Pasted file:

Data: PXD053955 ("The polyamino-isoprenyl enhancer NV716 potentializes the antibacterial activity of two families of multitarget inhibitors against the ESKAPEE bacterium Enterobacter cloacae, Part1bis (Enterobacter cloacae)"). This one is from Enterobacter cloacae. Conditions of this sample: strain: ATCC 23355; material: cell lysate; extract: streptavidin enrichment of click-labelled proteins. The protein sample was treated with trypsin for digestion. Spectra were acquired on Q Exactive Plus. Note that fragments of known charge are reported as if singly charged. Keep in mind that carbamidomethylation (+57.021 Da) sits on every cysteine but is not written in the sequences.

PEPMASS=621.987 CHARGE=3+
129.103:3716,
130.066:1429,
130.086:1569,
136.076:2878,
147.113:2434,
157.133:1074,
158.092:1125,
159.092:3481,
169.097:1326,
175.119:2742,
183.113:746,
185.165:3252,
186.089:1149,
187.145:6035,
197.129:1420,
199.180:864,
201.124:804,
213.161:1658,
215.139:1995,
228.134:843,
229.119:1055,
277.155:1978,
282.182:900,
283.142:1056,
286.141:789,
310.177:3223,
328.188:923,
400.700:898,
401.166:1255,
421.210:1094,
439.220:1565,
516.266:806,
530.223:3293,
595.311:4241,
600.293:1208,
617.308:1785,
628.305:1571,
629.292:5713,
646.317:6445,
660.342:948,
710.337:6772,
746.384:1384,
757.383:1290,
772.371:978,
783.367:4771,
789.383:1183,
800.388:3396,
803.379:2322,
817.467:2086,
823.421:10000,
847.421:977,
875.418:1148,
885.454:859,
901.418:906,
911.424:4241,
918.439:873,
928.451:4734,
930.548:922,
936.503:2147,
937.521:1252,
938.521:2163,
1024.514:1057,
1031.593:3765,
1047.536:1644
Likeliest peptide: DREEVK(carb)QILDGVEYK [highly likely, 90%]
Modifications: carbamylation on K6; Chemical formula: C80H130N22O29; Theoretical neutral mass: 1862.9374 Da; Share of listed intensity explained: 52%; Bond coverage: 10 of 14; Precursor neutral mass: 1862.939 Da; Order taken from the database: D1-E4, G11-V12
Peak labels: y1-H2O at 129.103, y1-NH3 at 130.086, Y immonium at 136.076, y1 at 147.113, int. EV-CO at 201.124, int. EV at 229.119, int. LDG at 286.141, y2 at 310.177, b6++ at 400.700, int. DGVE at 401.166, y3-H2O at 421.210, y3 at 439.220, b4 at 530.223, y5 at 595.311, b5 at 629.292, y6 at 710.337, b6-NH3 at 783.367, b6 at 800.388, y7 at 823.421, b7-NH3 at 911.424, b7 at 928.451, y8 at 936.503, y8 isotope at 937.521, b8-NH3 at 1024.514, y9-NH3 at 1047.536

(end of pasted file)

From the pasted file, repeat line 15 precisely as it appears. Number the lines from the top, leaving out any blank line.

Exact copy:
186.089:1149,